Ionic compounds all have a giant ionic lattice structure. The ions are held in fixed positions and cannot move freely within the lattice structure. Ionic bonds are strong bonds. However most ionic compounds dissolve in water, especially those containing a metal from group I and the bottom end of group II. When the ionic compound dissolves in water, the water molecules pull apart the giant lattice structure and we end up with ions which are separate from each other and able to move freely within the solution formed. If an electric current is passed through the solution it will readily flow- solutions of ionic compounds conduct electricity. This is why for example you get a bad electric shock if you touch a live electrical wire with wet hands. Since you sweat salt water (a solution of sodium chloride), this solution will conduct the electricity and result in a severe electrical shock.
The image below shows the apparatus needed to demonstrate the fact that solutions of ionic compounds will conduct electricity. The two graphite electrodes are dipped into a solution of an ionic compounds and the free moving ions are attracted to the electrodes. If the ionic compound is heated and melts to form a liquid or melt, then this liquid will also conduct electricity, since the particles in a liquid are free to move also. These free moving ions enable an electric current to flow. Solid ionic compounds DO NOT conduct electricity since the ions are held tightly in a 3d lattice structure and are not free to move.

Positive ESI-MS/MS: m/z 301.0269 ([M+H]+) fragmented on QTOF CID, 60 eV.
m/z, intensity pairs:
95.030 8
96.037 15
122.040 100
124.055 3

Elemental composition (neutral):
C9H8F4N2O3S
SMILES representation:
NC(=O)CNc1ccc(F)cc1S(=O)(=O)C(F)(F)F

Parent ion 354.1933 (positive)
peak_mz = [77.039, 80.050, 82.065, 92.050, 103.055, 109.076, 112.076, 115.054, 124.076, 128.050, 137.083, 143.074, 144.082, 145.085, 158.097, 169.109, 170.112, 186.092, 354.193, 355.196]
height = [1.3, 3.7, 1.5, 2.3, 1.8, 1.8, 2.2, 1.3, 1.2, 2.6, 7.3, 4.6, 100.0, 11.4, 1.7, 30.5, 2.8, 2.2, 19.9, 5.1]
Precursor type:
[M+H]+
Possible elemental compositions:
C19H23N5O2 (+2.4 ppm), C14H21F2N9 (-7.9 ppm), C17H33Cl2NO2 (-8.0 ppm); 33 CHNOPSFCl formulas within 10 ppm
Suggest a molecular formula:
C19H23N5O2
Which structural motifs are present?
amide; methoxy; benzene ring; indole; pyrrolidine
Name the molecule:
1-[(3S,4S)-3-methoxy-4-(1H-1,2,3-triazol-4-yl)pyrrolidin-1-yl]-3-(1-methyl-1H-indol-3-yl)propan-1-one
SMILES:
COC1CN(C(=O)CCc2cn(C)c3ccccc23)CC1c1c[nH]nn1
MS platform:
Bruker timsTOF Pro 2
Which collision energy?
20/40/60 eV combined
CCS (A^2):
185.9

Since ionic compounds have giant structures with lots and lots of strong bonds between the
ions. It takes a lot of
break all these strong bonds and so ionic compounds have very high melting and boiling points.
Sodium chloride, Na+Cl- , has a melting point of 8010C. Aluminium oxide, Al2O3, has
ions with a much larger charge than in sodium chloride. The Al3+ and O2- ions are much smaller than the ions in
sodium chloride and this along with also the larger charges means that the ions can pack together very closely and the
attraction between the ions is much larger, so aluminium oxide has a very high melting point, 20720C.
When these solid ionic compounds melt, the resulting liquids or "melts" contain ions that are free to move. This means that the liquid will conduct electricity.
Many ionic compounds are soluble in water, a phrase which is often used when discussing solubility is "like dissolves like". What this means is that ionic lattices obviously consist of charged ions, well water is a polar solvent (contains charged "ends", it has a dipole), it contains polar covalent bonds and also 2 lone pairs of electrons. The water molecules can form coordinate bonds to the metal ions in the ionic lattice and effective pull them into solution, similarly the polar water molecules can form hydrogen bonds to the chloride anion and pull these from the lattice and into solution as well. The ions are said to be solvated or hydrated if water is the solvent. You can use the above to explain why ionic compounds are insoluble in non-polar solvents. This is shown below:
The water molecules form what is called a solvation sphere around the dissolved metal cation and the non-metal anions. The solvation spheres shown in the image below involve only 6 water molecules surrounding the metal cation and the non-metal anion, but in reality you can have a second or more spheres surrounding the dissolved ions.
If an ionic lattice is subjected to any pushing or pulling forces which causes the layers of ions to move this will lead to widespread cracking within the lattice structure as ions of similar charge are brought in contact with each other. The ions will immediately repel each other and the lattice structure will break apart at this point. This means that ionic lattices are brittle and can easily break.